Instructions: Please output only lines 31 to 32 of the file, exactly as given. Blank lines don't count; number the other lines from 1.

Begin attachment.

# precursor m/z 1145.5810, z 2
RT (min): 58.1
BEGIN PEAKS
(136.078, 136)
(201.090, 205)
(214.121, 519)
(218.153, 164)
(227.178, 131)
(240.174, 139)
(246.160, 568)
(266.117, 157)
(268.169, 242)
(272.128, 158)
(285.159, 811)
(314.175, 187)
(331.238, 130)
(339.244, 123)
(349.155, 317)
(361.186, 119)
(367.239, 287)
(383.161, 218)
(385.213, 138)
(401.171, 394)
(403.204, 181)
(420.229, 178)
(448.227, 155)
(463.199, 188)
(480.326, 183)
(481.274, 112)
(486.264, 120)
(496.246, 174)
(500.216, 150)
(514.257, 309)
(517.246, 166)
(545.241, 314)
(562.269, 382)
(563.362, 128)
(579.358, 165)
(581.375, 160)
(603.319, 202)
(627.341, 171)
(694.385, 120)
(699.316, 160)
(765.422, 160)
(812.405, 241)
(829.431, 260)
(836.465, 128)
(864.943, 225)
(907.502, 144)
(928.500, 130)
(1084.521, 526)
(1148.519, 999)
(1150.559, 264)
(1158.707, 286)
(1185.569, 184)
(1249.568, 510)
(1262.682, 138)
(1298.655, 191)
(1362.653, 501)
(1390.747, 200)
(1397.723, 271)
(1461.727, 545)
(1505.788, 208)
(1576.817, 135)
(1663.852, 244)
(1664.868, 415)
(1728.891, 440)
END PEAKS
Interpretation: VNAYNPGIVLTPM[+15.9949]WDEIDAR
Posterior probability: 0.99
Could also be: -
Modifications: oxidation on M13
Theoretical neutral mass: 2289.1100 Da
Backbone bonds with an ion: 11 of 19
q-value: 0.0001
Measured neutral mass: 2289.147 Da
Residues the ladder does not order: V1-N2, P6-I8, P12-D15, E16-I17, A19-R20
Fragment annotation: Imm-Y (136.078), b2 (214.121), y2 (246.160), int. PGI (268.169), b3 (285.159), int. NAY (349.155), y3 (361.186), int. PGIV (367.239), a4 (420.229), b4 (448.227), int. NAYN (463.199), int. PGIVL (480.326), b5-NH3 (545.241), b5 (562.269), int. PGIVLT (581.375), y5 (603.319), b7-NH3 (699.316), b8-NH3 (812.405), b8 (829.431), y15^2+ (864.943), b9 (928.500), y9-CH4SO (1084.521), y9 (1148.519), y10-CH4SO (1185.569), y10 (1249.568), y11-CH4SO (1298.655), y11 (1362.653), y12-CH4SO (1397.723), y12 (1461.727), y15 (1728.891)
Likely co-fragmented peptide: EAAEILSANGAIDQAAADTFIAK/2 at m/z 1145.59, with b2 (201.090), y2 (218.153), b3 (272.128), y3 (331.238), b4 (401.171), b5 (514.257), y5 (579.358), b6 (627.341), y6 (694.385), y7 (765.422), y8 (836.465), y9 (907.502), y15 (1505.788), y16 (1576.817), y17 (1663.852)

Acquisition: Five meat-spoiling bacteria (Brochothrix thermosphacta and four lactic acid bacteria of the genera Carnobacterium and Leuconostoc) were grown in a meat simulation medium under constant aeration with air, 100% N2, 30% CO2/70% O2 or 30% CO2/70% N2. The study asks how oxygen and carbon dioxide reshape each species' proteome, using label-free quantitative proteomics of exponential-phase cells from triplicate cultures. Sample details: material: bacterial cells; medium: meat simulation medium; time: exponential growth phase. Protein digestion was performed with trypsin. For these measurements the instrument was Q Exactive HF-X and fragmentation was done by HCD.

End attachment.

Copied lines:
(496.246, 174)
(500.216, 150)